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Thomas Hardy’s use of Imagery in Tess of the D’Urbervilles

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Hardy uses imagery to foreshadow upcoming events which in turn creates a sense of dramatic irony to add a sense of foreboding and ominousness. In phase I, during Princes death, Hardy uses violent, sexual imagery in the line “The pointed shaft of the cart had entered the breast of the unhappy Prince” which can be analysed to foreshadow Tess’s rape. This is due to what could be described as sexual language; “Pointed Shaft” and “breast” but also the choice of wording in “Unhappy Prince” is important because it is an odd choice as the horse is dying.

This is just like Tess’ rape as she is unhappy but doesn’t necessarily try to stop it occurring. Hardy foreshadows Angel Clare abandoning Tess for the second time following the Pagan Dance; “He had not observed her, and with that in mind, he left the pasture”. The fact that Hardy tells the reader that Angel realises he had missed her, but still “he left the pasture” leaving her alone gazing after him. This is also similar to when he abandons her once she admits she is not ‘pure’ and he leaves.

Hardy also subtly foreshadows Tess’ hanging later on in the novel, at the Dairy pasture by describing the cutlery as “Like the beginning of a gallows” which calls upon a dark an ominous feeling than apparently easy, normal breakfast scene. This in turn is just like Tess she goes from a normal life to one that is dark and eventually is a running murderess; giving the reader the knowledge from early on that Tess has a bad fate in store.

Hardy uses imagery to accentuate Tess’s purity to contradict the social convection of the times and defend her inner purity. Once again, in Phase I, following Princes death, Hardy uses the line “Tess’s white dress, covered in crimson blood, she looked whiter than the road”. This is Hardy saying that although on the outside, Tess is tainted and ruined: “Covered in crimson blood” underneath that she is still wearing a “White dress” and is “Whiter than the road.

Hardy is already defending Tess’s purity even though we haven’t even got to her rape scene yet, which is already creating a feeling of sympathy for Tess from the reader. To follow on from this point, just before her rape with Alec, she is described as a “White muslin figure he had left upon the dead leaves. ” This shows the reader that Tess is still pure and Alec knows this yet still does what he is about to do. Therefore allowing the reader to empathise with the character of Tess and question here own moral standing on the issue of virginity.

Hardy represents characters hidden personalities through imagery to allow the reader to gain a deep understanding with the characters. When we meet Alec, Hardy describes him as a “Swarthy Alexander” an indication to Alexander the Great, who raped in pillage peasant girls and families. Not only does this allow the reader to foreshadow Tess’ death it also shows us his character. Swarthy brings connotations to the reader of a dark, leather skinned, weather beaten complexion and therefore dangerous man who has seen already the evils of the world.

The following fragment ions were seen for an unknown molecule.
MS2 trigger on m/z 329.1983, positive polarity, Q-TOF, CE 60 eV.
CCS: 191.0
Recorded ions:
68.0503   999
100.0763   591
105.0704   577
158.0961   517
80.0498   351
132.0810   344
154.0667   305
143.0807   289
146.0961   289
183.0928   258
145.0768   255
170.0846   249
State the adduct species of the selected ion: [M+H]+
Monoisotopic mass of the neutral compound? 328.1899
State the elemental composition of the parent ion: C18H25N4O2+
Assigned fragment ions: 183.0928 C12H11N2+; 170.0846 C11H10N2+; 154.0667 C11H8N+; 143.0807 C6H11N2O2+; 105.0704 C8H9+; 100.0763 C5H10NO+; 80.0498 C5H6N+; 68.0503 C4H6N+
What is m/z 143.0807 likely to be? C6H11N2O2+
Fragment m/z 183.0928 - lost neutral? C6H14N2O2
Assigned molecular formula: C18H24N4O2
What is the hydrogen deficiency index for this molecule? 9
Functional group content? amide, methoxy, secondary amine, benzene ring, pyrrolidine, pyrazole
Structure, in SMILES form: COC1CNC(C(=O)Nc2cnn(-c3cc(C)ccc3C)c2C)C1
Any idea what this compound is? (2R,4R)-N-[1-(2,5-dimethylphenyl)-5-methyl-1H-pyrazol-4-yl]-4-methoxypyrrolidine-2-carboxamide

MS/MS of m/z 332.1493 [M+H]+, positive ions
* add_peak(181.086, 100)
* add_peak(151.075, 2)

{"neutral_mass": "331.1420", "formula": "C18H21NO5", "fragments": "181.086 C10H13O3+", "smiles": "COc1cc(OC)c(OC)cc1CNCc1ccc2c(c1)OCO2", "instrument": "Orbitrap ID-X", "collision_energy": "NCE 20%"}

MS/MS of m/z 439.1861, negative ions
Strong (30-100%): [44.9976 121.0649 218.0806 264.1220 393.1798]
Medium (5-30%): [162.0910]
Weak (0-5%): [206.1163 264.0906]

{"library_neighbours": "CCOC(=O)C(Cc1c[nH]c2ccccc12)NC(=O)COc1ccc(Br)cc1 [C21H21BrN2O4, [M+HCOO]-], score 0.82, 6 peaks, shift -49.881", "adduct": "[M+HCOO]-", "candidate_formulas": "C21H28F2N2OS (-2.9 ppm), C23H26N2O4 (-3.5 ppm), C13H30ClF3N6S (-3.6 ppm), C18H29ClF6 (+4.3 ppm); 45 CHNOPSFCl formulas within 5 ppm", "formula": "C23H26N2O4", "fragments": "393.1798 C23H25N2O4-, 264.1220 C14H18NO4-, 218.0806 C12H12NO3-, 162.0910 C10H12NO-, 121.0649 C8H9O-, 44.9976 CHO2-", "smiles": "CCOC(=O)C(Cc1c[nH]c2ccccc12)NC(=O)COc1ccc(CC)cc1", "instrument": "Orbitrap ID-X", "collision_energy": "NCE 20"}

This allows the reader to gain a greater judgment on Alec as soon as we meet him. Hardy also uses this technique on Angel “Beneath was something educated, reserved, subtle, sad, different” this is an example of verisimilitude as Angel is trying to be a farmer in the scene the quote is from, however Hardy tells the reader he is not, adding a sense of Dramatic Irony because with a well-educated person, you also bring along educated principals such as purity and religion, very opposed to Tess.

This adds a twist to the plot as the reader has their differences highlighted and therefore can tell it will not end well. In the case of Mercy Chant, she is described when we first meet her, as wearing a “Starched, cambric morning gown” cambric is a white linen showing she is pure to the highest level as it is also expensive. The fact it is starched symbolises that she is up tight, reserved and very moral, allowing the reader to see she juxtaposes Tess as Mercy is clearly of a higher class too by the fact she has a “Morning gown”.

The reader can therefore make a judgement on Mercy, but also on Angel’s parents for suggesting her as a suitable suitor when Angel really loves a normal peasant girl in the form of Tess. To conclude, Hardy uses imagery throughout the novel to suggest underlying meanings to the reader to enable a second depth and therefore a more interesting read. He uses it to help analyse characters and to foreshadow upcoming events which drive the suspense and pessimism of the ovel.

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